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“IF thou know not, O thou fairest among women, go thy way forth by the footsteps of the flock, and feed thy kids beside the shepherds’ tents.” – Song i. 8.

Our Lord Jesus Christ is the heavenly Bridegroom of the queen of heaven, the fairest among women. He loved the church and gave himself for it, that he might present it to himself a glorious church. Of him John the Baptist said, “He that hath the bride is the Bridegroom.” It is as his bride, sanctified, adorned and beautified by him, that she is the fairest among women, and to her he says, “Thou art fair, my love.” He rejoices over her; she is compared to a beautiful city, the heavenly Jerusalem, spotless and holy, and is the mother of all the children of promise. Isaac was a lovely type of every one of them. Their home is in this holy city, and its perfection of beauty draws them to it in their hearts’ sweet devotion.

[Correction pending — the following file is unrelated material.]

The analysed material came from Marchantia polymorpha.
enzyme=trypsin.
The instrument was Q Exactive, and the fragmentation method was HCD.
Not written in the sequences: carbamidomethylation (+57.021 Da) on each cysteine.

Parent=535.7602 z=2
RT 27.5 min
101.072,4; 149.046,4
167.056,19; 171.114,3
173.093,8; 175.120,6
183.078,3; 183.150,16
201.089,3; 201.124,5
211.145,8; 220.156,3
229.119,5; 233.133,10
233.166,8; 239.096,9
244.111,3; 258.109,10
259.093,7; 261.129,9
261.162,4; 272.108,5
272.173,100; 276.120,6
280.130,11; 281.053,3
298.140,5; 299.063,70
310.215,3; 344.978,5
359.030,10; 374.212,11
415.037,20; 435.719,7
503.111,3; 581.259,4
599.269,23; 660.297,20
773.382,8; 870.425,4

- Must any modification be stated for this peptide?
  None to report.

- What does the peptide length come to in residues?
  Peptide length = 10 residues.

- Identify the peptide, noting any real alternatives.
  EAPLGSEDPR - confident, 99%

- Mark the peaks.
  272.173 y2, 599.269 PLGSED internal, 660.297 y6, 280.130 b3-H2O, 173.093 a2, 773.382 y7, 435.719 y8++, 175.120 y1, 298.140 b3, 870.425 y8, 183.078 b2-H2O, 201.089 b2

But now, in another relation and view, they were lost sheep of “the flock of slaughter.” In this relation the Bridegroom is “the good Shepherd,” and says, “Fear not, little flock; for it is your Father’s good pleasure to give you the kingdom.” “The good shepherd giveth his life for the sheep.” He gives them pastors also, as shepherds under him, saying, “And I will give you pastors according to mine heart, which shall feed you with knowledge and understanding.” To one of the pastors the Master of assemblies said, “Feed my lambs. Feed my sheep.” And he in turn said to other bishops, “Feed the flock of God which is among you.” Paul, the apostle of the Lord, also said to the elders “to feed the church of God.”